Wednesday, April 14, 2010

Fourth Sunday of Easter Year C

Fourth Sunday of Easter C

Acts 9:36-43; Psalm 23; Revelation7:9-17; John 10:22-30

The miracles did not stop with the execution of Jesus, they multiplied in the church, Luke wants to convey.  Raymond Brown writes that this message, as illustrated specifically in Peter's raising Tabitha/Dorcas from the dead, is quite obvious and explicit in Luke/Acts.  Brown writes: "Previously we have seen that in the name of Jesus Peter could heal and preach, [Acts 2-5]" Acts now reiterates the parallelism between the accounts of Jesus' miracles in his gospels with stories of the same miracles in the church.  Specifically, Brown notes, "Even more closely the revivification of Tabitha [which] resembles Jesus' action in raising the daughter of Jarius (Luke 8:49-56).  No power has been withheld from the church, not even the power over death itself." (Once and Coming Spirit at Pentecost: Collegeville: The Liturgical Press, 1994, p. 55)

Likening God to a shepherd in a society dependent on sheep herding is not too surprising.  Still today this most beloved psalm retains its power to convey the Lord's tenderness and protection, even in the "valley of the shadow of death" with such vivid, concrete images.

John the Divine's attention now turns to "a great multitude that no one could count, from every nation, from all tribes and peoples and languages."  Robed in white and waving palm branches, they join in worship "before the throne and before the Lamb."  Surrounding the throne is a complex hierarchy of figures and creatures engaged in continuous worship.  Who is this vast polyglot group from every corner of the earth who now appear?  They are the ones who "have washed their robes and made them white in the blood of the Lamb."  Therefore, they have access to the throne and are entitled to the ancient promises (Isaiah 49:10) of God's protection, comfort, and bliss.  "The Lamb at the center of the throne will be their shepherd...."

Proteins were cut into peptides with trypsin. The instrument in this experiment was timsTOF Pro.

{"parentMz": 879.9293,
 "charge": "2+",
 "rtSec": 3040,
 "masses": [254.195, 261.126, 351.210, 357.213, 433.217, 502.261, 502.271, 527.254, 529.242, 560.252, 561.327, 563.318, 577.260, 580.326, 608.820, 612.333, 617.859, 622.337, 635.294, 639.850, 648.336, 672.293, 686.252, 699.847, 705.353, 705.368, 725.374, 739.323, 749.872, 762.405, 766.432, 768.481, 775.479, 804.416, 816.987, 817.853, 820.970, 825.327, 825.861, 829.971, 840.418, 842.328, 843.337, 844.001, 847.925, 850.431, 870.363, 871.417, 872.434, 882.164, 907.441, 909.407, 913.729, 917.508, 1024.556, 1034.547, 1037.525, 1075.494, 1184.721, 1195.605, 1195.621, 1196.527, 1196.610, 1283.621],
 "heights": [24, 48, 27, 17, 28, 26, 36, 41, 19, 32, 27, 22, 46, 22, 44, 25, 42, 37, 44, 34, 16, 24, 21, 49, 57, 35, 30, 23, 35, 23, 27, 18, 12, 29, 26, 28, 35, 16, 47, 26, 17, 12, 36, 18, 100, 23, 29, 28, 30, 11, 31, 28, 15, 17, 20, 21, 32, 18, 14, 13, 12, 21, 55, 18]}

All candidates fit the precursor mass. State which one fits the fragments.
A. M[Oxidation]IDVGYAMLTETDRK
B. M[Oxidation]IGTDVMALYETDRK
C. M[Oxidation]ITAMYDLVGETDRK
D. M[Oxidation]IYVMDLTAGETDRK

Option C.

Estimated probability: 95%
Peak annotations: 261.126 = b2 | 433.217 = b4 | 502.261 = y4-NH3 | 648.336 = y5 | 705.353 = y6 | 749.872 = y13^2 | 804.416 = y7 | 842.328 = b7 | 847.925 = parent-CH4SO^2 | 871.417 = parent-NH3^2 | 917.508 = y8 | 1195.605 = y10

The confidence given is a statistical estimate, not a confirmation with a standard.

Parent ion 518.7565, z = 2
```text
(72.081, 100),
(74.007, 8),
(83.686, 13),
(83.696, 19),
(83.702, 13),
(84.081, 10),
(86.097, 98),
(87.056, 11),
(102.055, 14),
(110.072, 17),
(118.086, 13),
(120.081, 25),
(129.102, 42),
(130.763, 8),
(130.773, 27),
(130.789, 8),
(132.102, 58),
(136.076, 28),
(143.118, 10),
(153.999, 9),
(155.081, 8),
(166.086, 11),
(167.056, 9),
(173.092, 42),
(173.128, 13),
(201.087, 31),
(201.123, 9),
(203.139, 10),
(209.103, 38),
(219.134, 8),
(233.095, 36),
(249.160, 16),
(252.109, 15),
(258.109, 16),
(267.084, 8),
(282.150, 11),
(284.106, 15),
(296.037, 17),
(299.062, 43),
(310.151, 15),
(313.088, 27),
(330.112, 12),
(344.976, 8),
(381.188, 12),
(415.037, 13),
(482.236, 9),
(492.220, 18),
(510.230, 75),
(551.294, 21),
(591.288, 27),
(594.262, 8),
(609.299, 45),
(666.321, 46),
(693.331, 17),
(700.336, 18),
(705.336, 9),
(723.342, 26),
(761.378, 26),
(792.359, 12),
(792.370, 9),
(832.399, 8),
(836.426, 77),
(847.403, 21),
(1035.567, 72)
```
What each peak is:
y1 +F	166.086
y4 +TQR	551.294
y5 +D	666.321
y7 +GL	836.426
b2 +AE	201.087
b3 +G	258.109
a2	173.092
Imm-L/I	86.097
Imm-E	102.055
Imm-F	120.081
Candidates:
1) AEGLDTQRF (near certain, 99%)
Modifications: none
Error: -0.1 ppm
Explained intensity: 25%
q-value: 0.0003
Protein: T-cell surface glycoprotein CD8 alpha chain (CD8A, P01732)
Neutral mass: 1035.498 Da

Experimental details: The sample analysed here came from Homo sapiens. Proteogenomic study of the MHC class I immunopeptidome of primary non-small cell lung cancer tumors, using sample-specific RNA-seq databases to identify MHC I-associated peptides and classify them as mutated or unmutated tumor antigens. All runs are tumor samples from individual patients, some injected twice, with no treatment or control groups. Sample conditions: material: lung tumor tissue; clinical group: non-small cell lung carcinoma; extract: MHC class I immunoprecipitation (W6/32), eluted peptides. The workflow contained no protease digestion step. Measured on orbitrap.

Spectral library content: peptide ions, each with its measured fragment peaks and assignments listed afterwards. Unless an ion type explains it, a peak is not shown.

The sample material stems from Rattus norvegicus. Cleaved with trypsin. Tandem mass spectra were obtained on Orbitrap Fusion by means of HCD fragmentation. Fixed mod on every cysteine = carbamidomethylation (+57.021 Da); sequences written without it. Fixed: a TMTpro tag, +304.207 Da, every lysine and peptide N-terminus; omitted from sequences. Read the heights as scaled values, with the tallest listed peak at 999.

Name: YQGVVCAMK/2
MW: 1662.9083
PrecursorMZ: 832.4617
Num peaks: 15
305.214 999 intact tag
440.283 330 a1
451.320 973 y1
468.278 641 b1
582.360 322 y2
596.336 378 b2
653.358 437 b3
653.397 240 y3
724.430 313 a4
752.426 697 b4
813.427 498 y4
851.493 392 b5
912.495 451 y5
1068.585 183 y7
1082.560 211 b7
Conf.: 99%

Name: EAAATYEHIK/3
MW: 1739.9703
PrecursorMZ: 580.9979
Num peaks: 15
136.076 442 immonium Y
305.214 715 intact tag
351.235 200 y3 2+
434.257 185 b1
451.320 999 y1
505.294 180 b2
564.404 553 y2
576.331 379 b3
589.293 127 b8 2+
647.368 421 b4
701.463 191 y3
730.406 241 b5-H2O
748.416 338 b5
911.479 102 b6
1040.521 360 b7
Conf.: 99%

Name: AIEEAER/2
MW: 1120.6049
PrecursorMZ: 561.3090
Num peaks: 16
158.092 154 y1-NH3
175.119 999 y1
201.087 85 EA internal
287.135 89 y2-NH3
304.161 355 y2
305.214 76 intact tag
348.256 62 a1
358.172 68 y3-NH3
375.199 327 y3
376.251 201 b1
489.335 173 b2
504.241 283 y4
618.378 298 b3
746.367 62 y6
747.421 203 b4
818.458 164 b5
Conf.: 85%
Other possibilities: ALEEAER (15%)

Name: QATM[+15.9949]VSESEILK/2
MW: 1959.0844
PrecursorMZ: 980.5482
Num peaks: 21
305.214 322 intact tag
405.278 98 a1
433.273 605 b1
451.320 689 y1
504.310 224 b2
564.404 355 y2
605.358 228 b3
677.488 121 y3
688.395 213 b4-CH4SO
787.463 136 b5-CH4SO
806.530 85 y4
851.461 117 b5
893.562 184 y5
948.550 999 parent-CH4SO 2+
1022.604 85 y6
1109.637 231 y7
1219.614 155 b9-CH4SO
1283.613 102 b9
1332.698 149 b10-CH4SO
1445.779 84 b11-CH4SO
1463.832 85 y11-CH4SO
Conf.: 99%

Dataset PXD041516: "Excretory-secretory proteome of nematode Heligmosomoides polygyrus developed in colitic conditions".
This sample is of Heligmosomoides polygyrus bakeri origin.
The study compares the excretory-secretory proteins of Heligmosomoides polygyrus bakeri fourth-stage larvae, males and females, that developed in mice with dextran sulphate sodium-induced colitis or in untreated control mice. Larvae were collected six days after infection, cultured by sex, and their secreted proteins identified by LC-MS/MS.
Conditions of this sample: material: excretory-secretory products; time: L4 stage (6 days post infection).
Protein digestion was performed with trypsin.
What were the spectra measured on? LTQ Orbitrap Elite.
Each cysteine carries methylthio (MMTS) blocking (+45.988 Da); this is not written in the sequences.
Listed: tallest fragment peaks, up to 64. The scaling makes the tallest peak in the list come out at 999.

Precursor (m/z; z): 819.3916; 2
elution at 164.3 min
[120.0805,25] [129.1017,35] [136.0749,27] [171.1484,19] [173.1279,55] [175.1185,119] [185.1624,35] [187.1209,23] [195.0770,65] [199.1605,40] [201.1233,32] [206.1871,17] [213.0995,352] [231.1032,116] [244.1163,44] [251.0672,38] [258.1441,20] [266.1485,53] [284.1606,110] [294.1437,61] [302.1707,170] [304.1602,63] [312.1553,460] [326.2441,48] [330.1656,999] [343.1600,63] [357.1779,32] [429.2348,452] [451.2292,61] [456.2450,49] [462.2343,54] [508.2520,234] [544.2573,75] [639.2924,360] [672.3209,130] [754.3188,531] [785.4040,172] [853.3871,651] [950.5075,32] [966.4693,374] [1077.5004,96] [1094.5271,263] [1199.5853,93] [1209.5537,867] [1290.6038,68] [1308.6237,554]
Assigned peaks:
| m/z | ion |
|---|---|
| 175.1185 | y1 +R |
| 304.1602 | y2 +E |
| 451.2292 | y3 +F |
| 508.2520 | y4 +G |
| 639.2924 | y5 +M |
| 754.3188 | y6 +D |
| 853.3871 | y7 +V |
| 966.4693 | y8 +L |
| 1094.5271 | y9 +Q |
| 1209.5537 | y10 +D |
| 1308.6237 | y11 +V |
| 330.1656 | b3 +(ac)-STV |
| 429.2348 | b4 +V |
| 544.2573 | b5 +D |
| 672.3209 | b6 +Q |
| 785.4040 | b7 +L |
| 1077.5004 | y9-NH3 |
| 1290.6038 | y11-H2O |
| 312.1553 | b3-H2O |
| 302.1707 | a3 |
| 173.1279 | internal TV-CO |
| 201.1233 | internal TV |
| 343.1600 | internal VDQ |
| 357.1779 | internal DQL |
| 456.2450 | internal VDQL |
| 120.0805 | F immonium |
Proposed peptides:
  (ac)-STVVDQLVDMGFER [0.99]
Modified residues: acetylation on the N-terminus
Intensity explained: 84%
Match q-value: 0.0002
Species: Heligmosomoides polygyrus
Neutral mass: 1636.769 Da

The Jewish tradition of understanding the Lord's relationship to Israel as a shepherd to his flock is distinguished and powerful theme in the Hebrew scriptures.  One of the reasons given that the Israelites were despised by the Egyptians while enslaved is that they were shepherds  (Genesis 46:34), yet the two most important leaders, Moses and David, were shepherds.  Matthew, Luke and John continue and expand this tradition in their gospels to interpret the significance of Christ.  On one Hanukkah, John writes, Jesus is walking in the portico of the Temple when he is confronted by "the Jews" who once again try to get Jesus to answer their question directly: Are you the Messiah?   Jesus responds that he will repeat  what he has said before" My actions speak for themselves.  Those who follow me, he continues, are just like sheep who follow the familiar, trusted voice of their shepherd.  "I give them eternal life and they will never perish."  "...[T]he Father and I are one," therefore, they will, indeed, they cannot be snatched away.

Today's appointed gospel makes a claim that deserves special attention; today's readings make a related claim that brings that claim into the immediate present.

John's narrative includes this chance encounter between Jesus and other devout Jews present at the Temple on Hanukkah.  They point blank ask Jesus if he is the Messiah; Jesus responds but enigmatically:  Look at what I do, see the results and decide for yourselves.  In this response, the burden of proof shifts from Jesus to provide clear, irrefutable, air-tight 'evidence' to his inquisitors to weigh what they hear and see for themselves and make their own personal decision.  Those who have made their decisions are like sheep who trust the voice of their shepherd, Jesus says, implying that for those who do not follow his voice just does not register.  Because "the Father and I are one," Jesus continues, they are mine now and for "eternal life."